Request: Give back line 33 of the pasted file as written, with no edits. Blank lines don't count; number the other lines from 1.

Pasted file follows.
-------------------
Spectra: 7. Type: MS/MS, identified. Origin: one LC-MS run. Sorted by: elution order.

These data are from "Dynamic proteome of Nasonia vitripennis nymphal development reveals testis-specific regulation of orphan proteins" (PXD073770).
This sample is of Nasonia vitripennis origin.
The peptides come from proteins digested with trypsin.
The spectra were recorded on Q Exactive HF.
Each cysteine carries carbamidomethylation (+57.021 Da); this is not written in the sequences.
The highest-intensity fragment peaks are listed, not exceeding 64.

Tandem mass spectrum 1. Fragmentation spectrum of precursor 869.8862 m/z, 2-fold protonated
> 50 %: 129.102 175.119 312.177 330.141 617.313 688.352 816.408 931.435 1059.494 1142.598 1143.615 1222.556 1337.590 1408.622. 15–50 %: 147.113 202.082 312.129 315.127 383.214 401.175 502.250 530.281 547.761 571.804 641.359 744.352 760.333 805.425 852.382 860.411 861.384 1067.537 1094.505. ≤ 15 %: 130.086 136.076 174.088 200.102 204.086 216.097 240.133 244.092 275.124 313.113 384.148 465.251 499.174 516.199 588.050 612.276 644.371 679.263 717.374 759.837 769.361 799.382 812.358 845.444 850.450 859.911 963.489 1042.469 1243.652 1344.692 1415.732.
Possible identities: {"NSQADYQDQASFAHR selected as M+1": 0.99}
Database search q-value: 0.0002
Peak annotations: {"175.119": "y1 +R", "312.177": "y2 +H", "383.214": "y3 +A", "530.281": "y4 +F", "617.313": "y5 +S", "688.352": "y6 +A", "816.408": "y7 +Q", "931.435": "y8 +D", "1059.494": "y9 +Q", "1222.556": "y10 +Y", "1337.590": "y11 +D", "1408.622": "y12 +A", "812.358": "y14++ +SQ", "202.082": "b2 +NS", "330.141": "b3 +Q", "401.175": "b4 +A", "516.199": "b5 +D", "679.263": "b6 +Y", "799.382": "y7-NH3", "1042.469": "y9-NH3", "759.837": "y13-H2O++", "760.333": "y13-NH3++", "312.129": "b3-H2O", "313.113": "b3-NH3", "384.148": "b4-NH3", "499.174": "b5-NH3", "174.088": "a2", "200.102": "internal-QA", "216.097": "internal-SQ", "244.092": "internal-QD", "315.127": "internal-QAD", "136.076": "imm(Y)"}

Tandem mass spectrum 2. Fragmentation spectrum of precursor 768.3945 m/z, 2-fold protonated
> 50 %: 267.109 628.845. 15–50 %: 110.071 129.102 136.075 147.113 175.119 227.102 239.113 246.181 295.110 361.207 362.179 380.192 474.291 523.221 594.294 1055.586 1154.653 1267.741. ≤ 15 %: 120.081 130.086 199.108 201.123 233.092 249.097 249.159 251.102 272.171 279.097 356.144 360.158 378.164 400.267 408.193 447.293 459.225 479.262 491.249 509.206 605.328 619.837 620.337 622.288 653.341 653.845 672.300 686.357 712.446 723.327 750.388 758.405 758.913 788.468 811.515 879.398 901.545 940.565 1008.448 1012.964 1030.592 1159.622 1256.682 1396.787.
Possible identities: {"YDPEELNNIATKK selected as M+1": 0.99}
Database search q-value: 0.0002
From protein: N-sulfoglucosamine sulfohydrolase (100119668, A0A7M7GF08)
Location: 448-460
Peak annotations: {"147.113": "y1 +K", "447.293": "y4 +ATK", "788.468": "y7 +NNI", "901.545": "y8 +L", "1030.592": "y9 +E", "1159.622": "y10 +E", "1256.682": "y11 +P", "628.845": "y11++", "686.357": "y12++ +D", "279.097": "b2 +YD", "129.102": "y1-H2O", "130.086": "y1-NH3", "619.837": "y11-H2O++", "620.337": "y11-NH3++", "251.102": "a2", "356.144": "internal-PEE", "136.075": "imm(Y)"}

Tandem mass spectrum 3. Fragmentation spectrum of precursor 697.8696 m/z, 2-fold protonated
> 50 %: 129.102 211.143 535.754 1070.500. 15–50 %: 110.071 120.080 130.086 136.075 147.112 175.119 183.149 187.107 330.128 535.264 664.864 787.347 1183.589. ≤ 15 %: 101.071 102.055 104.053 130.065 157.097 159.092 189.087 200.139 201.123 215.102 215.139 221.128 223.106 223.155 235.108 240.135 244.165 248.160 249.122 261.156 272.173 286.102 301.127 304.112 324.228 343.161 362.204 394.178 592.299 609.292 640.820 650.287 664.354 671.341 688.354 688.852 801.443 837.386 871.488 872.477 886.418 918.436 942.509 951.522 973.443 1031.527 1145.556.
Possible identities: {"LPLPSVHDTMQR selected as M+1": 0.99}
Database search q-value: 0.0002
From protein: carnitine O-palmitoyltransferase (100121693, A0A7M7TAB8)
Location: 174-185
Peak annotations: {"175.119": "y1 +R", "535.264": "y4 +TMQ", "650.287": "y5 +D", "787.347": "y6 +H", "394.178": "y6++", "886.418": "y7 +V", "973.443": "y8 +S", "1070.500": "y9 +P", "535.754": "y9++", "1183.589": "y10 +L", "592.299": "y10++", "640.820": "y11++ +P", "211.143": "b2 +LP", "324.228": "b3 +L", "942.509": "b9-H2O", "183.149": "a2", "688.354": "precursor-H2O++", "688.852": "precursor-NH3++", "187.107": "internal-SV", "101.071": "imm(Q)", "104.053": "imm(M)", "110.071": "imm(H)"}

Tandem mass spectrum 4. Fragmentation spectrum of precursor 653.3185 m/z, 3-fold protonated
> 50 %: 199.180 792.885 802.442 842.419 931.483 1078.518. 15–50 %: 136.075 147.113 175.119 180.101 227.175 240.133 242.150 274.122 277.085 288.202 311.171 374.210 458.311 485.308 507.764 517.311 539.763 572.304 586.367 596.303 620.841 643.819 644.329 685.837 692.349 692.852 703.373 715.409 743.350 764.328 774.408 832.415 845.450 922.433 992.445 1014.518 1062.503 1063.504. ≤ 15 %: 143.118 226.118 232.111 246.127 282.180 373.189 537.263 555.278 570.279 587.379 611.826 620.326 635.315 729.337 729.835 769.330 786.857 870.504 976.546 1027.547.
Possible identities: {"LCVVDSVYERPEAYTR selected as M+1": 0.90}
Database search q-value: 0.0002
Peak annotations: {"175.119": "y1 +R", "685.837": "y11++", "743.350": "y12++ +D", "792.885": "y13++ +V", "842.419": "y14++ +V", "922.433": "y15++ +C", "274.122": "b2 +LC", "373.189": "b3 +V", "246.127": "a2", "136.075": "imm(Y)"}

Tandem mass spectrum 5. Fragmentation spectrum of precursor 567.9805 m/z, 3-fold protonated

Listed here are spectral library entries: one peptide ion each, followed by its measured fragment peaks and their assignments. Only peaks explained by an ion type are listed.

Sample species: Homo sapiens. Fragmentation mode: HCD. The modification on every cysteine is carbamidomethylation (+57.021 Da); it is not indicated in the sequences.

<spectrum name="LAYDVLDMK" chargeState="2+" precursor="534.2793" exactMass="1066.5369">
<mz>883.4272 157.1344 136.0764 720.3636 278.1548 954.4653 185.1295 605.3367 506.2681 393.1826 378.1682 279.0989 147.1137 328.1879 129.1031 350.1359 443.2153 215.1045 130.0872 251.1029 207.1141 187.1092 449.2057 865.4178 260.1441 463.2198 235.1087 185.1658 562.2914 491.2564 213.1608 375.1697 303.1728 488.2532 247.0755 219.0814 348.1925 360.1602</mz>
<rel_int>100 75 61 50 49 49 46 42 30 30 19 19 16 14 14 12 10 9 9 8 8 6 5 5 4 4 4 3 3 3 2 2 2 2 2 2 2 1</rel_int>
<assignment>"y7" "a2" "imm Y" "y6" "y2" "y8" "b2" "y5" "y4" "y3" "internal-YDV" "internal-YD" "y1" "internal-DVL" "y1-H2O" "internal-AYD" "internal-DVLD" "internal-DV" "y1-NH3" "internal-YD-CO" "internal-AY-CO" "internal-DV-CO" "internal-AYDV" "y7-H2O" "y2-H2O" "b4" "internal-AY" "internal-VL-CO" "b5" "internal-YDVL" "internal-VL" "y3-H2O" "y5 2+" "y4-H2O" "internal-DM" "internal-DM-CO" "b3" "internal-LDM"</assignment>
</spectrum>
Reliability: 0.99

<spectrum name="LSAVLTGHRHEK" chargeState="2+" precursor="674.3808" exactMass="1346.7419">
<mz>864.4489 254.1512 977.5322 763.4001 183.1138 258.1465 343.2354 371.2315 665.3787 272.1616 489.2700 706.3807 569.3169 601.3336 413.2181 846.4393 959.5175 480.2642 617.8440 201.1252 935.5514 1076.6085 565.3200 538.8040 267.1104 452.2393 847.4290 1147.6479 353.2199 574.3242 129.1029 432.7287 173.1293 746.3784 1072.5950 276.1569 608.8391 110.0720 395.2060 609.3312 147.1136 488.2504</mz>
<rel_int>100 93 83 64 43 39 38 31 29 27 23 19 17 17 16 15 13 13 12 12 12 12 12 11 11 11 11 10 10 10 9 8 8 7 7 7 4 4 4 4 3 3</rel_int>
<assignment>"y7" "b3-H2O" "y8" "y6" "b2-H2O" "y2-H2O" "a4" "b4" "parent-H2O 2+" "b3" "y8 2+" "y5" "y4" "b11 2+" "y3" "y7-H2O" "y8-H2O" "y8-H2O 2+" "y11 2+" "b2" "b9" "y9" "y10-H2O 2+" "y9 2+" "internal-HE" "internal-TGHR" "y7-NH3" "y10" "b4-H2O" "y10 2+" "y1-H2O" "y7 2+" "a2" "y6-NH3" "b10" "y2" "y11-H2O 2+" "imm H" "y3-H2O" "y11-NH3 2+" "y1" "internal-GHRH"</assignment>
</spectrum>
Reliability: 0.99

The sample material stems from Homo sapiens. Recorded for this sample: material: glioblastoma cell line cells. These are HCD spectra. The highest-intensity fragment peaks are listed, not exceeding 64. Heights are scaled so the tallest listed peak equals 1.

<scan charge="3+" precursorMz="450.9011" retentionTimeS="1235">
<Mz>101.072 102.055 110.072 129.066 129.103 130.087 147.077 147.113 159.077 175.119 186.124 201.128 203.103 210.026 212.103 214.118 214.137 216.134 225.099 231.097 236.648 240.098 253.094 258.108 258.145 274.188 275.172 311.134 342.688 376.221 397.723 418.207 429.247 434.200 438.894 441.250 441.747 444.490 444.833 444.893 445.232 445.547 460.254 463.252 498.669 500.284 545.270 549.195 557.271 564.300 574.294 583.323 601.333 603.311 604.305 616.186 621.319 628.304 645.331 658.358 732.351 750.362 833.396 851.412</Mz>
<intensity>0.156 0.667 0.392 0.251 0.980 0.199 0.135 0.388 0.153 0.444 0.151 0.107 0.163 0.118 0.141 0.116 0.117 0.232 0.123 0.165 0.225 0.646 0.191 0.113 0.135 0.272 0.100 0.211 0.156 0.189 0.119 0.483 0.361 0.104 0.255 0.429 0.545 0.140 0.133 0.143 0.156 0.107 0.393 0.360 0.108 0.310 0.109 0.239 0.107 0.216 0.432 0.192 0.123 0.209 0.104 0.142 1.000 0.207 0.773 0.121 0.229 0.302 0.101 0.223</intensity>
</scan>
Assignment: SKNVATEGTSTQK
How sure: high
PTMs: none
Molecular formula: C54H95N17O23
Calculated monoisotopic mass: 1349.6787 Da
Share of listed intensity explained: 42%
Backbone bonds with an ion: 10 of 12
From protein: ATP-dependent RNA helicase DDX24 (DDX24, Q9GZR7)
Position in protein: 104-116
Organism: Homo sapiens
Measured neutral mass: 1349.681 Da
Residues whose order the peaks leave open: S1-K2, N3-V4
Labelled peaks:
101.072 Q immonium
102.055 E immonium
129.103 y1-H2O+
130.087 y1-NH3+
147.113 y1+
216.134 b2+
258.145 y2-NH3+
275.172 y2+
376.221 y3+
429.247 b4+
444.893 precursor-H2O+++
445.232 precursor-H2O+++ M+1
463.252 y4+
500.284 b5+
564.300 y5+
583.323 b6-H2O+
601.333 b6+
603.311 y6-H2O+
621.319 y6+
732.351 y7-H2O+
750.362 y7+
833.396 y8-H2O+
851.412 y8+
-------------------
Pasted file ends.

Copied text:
Listed here are spectral library entries: one peptide ion each, followed by its measured fragment peaks and their assignments. Only peaks explained by an ion type are listed.